Global Warming

(A Lipogram)


An ill mallow in a loggia, a marginal

growl, a growing nag. Algal alarm,

a wan bog, a blown worm on a lawn,

a lamb born in a binbag. A ragbag lion

agonal, a low moan, a growing nag.

A liana growing in limbo, a worn

rainbow, abnormal rain. An albino

gorilla aglow, an animal aria, largo.

A long low moan, a wrong aroma,

a brawling oilman in moralling garb.

Malign lingo. Wonga mania, grim loam.

A glib million gambling on oil, a raging

mob now blaming granola or a long ago

Big Bang. Raw war: no win, no air.


Published in 14 Magazine, November 2022

Drought Dread

The cloudless sky is a writer’s block.
Every day without rain is yellow-edged,
a torn page, a keyboard that’s seized up.

I’m in a novel without compelling sequel,
cliff-hanger where Voldemort’s only just
arrived. I want a fifty-two-week boxed set,

the ground’s rickety shelves to buckle
under water’s freight. I want unpunctuated
rain, a blizzard of words in a summer

without white space. I want foghorn wet,
Bleak House autumn in Victorian London,
the full-on Dickens novel, Dombey and Son

without sun. My mind’s a palm tree packed
with parakeets, spine a cracked mud path,
all pages lost to a storm that never passed.

Published in Finished Creatures magazine, Summer 2022

See me read it here: https://www.youtube.com/watch?v=HWYJmNeq8U4

The Last Days Of The Giraffe

She stared down from her beige towerblock
onto an alien plain: zig-zag of roofs, wingless
cranes, zebra crossings and a sea of litter –
the new neighbours behaved like bushpigs.

Once she used to hoof it down the Thames
reflecting on The Shard, to graze on acacias
next to London Bridge. Her rubber-lined lips
twitched at the soft waft of lemony wattle

like a sengi scenting ticks. After she fell
from the tallest of stories, they tried
to reassemble her into an okapi, giraffe
in almost all but neck. But the waiting list

for a specialist in backs was way too long.
Towards the end of her lengthy decline,
a chain of restaurants was named after her
but chicken pide wasn’t exactly her thing.

When she died, the coroner reserved a verdict.

She stayed a towering presence in the memory
of residents who laughed about her high-minded
taste for mimosa, how they nicknamed her BT,
how it was all a big game and then it wasn’t.

Published by Ink, Sweat and Tears, December 2021


The weeks play out in peaks and troughs
charted by the parabola of his back –
he meanders from one room to another,
all wreathed in the same leafy wallpaper.

Every morsel of groundsel is a Groundhog Day –
there’s no furlough for a hungry caterpillar.
He knows an airborne killer hovers over
his world of constant foraging, a beak

swooping out from behind the green curtain.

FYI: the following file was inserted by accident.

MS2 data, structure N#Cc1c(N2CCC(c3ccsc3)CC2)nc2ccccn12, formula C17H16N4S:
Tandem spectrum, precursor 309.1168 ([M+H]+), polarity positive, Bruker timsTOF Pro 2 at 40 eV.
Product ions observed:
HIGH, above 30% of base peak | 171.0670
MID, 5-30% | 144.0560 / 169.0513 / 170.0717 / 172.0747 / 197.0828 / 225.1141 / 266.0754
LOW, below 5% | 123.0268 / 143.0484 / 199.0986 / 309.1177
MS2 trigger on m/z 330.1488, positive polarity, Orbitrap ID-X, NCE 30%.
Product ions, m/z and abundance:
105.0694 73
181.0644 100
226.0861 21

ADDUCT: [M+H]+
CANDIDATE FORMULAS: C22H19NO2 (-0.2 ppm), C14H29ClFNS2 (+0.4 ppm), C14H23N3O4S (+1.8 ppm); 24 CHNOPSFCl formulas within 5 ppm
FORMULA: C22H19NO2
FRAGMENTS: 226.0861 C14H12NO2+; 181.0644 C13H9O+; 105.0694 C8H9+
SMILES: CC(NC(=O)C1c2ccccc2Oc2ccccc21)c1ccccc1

Nonchalant about the hair-raising danger,
other caterpillars give him sage advice:
Bruv, it’ll get you one way or another. 

One day his restricted life will be lifted
by the gods gifting him a pair of wings.
From the cockpit of his modified body,
he will gaze down goggle-eyed on a land

reconfigured, where for a few precious weeks
heaven was a place of herbal teas, perpetual eating,
garden meals the boundaries of liberation.
Where will his new-found freedom take him?

Published as part of the Fife Contemporary Arts Festival 2021

read it here too: https://www.fcac.co.uk/exhibits/julian-bishop/

Starbucks In The Gutter

Down with the dandelions,
legs sprawled across dirt, he’s down
on his uppers with sod all
but a hold-all, a drizzle of old coppers,
a used coffee cup.

Ground down, down at heel, he’s worn
down to the bare leather
stitches of his sole. Horizons glimpsed
through sticky plastic lids, the envy
of a warm sip of latte,

coughs of muttered pleases,
ravenous for any small change.
For this is what he is –
flat, tight, a Costa cup on his knees,
a sloshed dosser in need

of a top-up, for a shot of sympathy.
Chucked in the gutter,
his stars are buckled, fucked up,
while we cradle the stain
of a disposable cup in our hands.

Starbucks In The Gutter was runner-up in the Aryamati Poetry Prize 2020


Your silent storm was building for years –
a five decade span of deliberate laxness
taking its toll. We noticed it in the whiplash
of broken cables beating against bared ribs,
a correttore of botched repairs to conceal
hints of age, shoddy clothes riddled with holes
and authorities who chose to chiudere un occhio.

I crossed you once; the distress was palpable:
the length of your body trembled, knuckles
white as you struggled to keep a grip, smile
overstretched, sagging like worn-out elastic.
How could you hold yourself together in public
while beneath, weakened by a scandalous state
of neglect, your stricken heart was about to break?

Polcevera was printed in the first issue of The Alchemy Spoon in 2020